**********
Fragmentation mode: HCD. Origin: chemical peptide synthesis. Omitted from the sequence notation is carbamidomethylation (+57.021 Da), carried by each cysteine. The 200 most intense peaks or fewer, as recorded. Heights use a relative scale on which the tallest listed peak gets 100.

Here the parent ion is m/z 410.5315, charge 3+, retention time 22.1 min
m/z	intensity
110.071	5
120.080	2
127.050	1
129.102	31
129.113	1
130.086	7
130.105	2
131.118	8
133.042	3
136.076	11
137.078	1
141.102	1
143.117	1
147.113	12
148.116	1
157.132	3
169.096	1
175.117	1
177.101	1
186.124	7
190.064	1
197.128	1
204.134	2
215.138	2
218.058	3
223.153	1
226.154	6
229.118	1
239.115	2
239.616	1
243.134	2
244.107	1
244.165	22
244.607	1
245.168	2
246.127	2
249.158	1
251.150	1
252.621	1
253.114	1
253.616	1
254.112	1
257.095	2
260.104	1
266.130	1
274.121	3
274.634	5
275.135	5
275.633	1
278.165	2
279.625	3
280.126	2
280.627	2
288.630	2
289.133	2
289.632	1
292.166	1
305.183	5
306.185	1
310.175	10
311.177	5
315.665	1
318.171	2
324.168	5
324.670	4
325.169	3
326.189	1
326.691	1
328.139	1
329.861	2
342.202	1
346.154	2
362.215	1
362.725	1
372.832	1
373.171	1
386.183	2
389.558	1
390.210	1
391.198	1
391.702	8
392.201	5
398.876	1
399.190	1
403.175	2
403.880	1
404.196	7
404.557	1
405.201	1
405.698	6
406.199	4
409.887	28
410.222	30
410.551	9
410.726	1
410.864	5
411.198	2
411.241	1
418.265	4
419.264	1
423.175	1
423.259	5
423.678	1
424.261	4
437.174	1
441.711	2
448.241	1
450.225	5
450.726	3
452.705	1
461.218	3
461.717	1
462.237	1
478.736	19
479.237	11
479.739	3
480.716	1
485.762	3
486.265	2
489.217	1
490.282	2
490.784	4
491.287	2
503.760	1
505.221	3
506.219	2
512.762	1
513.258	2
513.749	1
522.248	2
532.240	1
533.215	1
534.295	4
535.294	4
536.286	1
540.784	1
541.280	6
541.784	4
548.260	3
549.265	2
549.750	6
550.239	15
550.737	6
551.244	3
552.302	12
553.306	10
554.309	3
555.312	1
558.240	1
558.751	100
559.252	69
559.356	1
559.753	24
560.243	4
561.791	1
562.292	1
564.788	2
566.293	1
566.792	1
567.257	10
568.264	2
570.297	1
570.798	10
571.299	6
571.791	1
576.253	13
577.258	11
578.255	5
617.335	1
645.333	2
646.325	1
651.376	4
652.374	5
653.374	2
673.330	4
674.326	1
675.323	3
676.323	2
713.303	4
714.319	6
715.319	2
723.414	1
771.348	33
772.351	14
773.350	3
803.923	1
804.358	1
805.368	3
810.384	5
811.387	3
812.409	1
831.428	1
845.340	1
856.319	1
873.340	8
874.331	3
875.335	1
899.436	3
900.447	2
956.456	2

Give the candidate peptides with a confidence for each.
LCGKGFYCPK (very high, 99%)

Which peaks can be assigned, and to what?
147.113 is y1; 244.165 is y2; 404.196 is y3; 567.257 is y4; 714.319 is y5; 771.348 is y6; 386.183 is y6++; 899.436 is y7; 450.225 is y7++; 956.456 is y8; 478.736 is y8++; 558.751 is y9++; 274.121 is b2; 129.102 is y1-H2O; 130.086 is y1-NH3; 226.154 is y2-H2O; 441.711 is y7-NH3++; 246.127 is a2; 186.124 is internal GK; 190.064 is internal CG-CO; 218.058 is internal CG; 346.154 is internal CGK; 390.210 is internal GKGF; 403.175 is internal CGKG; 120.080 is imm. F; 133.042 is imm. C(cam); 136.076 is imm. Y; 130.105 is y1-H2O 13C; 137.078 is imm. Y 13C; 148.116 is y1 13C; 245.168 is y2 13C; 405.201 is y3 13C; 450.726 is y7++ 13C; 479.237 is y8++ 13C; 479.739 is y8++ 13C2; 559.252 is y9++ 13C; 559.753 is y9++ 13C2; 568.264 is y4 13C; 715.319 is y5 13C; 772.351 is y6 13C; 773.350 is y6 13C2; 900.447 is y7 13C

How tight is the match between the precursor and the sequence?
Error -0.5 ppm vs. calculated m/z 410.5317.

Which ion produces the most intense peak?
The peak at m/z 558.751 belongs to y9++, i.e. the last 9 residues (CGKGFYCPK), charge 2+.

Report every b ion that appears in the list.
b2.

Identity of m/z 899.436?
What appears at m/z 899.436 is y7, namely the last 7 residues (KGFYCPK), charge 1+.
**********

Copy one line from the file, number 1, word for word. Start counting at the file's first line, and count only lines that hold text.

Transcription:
Fragmentation mode: HCD. Origin: chemical peptide synthesis. Omitted from the sequence notation is carbamidomethylation (+57.021 Da), carried by each cysteine. The 200 most intense peaks or fewer, as recorded. Heights use a relative scale on which the tallest listed peak gets 100.